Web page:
By Matt Capps
Imagine if you had lived in the time of Jesus and had heard of all the things He had said and done. You might be tempted to ignore the reports as if those spreading the news were liars or lunatics. You might think, These stories are neat and all, but what does this distant Jesus have to do with me?
Now, imagine that Jesus came near to your town. Out of curiosity, you travel to meet Him. After hearing what He says and watching what He does, your curiosity moves from a place of abstract interest to personal investment. One of the things that the Gospel of Mark shows us is that when one is confronted with the person of Jesus Christ, there is no room for indifference.
The entire first half of Mark’s Gospel drives toward the question we find in Mark 8:29, “‘But you,’ he asked them, ‘who do you say that I am?’” This is a profoundly personal question. After all, Jesus is looking His followers in the eye, and the question cannot be ignored any longer. Jesus no longer exists as a topic of conversation, a story spread throughout your community; He exists in the flesh, in your very presence. But if you had followed Jesus for some time, you would have seen Him heal the sick, free those possessed by demons, and even raise the dead. After witnessing all this, you might conclude that He is certainly powerful.
What does one do when Jesus performs miracles in situations that are not as dire, such as feeding a multitude? It’s likely that the people could have traveled to a nearby town to purchase food. But when Jesus feeds the crowds it demonstrates that He is not just a distant source of raw power. The feeding shows that His power comes with personal compassion. He is near, and He is meeting people’s most basic needs.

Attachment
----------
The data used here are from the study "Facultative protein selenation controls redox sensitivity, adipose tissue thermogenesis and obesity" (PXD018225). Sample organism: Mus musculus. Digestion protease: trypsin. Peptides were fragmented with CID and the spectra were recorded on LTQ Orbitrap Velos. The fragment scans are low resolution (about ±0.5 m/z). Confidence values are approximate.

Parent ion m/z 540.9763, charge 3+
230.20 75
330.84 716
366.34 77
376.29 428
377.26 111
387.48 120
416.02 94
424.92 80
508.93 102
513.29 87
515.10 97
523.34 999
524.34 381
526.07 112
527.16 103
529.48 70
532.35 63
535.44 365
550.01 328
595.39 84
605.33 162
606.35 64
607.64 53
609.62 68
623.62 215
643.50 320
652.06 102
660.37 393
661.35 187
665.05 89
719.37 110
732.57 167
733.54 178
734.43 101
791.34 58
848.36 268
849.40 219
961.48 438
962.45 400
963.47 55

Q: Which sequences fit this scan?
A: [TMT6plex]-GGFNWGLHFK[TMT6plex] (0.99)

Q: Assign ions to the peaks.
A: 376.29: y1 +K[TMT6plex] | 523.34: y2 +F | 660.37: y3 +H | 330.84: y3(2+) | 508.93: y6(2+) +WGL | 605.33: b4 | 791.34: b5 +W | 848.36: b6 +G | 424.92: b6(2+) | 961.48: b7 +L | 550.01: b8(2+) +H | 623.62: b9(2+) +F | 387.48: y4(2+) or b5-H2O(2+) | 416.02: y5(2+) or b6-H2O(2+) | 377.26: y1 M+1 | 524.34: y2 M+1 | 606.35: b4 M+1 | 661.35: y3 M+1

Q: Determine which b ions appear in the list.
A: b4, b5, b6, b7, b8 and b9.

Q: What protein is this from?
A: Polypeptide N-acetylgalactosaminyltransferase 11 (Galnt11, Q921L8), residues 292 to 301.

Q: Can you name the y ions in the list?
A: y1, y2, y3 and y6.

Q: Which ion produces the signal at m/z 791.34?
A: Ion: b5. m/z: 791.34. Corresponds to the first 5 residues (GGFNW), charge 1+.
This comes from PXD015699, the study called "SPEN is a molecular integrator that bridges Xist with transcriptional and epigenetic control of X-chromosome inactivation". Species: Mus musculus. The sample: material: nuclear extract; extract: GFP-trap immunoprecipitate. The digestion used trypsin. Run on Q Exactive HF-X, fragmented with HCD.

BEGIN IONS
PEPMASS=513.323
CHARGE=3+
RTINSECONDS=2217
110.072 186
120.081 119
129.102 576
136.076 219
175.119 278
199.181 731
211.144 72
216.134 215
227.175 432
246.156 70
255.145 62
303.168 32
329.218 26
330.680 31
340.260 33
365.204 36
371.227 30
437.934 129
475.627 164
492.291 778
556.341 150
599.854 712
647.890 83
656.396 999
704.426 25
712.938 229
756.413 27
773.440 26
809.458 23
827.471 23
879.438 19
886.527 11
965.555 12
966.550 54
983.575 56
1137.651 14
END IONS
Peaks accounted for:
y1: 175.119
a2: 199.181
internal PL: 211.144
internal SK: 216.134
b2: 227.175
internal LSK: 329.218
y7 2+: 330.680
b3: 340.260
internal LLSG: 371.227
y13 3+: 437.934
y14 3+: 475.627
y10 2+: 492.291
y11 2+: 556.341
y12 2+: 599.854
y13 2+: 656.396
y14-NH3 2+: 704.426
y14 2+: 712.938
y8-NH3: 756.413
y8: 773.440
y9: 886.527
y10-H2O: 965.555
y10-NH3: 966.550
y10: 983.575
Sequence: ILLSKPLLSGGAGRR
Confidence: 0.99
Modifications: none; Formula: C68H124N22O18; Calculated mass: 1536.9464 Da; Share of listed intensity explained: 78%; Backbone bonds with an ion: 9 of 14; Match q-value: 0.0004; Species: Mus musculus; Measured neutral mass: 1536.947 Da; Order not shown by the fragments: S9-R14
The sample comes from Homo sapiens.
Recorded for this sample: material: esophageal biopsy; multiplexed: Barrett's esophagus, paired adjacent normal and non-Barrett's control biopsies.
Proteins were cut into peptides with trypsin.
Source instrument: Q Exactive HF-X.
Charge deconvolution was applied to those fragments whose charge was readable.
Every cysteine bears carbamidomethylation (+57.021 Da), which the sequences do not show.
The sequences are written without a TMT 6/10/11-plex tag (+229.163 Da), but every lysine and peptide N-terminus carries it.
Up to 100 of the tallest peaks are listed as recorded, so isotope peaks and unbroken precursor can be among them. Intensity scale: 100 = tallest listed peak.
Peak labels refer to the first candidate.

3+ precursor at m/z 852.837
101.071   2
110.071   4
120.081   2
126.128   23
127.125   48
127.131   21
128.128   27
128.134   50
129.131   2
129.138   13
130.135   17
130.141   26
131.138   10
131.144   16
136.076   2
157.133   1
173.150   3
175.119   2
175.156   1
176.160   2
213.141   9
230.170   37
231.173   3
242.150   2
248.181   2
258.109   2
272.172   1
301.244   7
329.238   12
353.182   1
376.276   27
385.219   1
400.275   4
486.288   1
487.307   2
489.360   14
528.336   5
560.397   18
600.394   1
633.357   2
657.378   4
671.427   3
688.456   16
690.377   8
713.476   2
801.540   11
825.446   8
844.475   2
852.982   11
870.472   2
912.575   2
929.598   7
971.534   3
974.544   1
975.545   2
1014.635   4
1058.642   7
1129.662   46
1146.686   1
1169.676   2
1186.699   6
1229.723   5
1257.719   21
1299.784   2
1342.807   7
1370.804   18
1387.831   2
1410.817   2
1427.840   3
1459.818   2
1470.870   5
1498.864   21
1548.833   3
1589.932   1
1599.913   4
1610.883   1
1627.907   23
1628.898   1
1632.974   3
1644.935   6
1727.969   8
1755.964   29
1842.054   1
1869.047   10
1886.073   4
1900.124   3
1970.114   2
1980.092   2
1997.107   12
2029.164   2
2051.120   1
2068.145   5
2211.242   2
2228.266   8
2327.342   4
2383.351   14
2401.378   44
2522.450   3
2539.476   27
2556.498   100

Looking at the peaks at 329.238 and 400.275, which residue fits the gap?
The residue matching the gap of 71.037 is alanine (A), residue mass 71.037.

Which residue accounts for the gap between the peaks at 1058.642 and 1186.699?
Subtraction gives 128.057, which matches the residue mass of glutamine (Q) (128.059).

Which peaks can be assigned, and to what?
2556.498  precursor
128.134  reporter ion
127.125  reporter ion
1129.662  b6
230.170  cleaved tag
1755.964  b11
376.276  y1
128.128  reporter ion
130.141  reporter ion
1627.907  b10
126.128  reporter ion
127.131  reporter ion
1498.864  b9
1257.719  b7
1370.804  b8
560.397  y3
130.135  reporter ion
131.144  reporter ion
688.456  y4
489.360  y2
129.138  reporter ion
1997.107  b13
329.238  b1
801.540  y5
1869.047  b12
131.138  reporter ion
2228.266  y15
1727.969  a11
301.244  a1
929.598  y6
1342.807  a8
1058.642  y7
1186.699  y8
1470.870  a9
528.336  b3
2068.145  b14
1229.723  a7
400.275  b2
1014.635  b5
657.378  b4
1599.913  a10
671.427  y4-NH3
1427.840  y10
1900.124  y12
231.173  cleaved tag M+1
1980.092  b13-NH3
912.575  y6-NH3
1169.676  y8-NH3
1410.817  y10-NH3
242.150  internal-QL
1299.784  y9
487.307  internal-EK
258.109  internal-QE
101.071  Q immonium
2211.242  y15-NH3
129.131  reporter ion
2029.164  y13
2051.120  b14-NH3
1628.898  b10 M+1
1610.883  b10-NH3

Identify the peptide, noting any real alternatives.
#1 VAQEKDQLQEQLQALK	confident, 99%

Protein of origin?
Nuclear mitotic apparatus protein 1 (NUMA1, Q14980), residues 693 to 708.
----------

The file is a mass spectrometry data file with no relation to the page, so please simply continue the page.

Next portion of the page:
People can easily ignore Jesus when, in their indifference, they relegate Him to a distant but powerful deity. If, however, you pay close attention to Jesus in the flesh, it becomes clear that He is not distant or detached, but near and neighborly. He is not only powerful, but also personally invested. He is not only capable of providing for our needs beyond our satisfaction; He is driven to do so by compassion in the face of our needs.
When one honestly examines the things Jesus did and said, one must decide. The reports of Jesus do not come from liars and lunatics. Who do you say He is? He is certainly powerful. He is also personal, and sympathetic to the needs of those around Him. With all this in mind, it is clear: He is the Lord. He is the Savior that we have always longed for. His physical miracles in the Gospel accounts authenticate His message. And His message is the good news that He came to live a perfect life you and I could not, to die in our place for our sin, and resurrect to defeat death so that you and I could live eternally. When Jesus fed the crowds, their hunger was satisfied temporarily. However, there is a spiritual hunger in all of us that can only be satisfied in Him, the bread of life. Do you believe?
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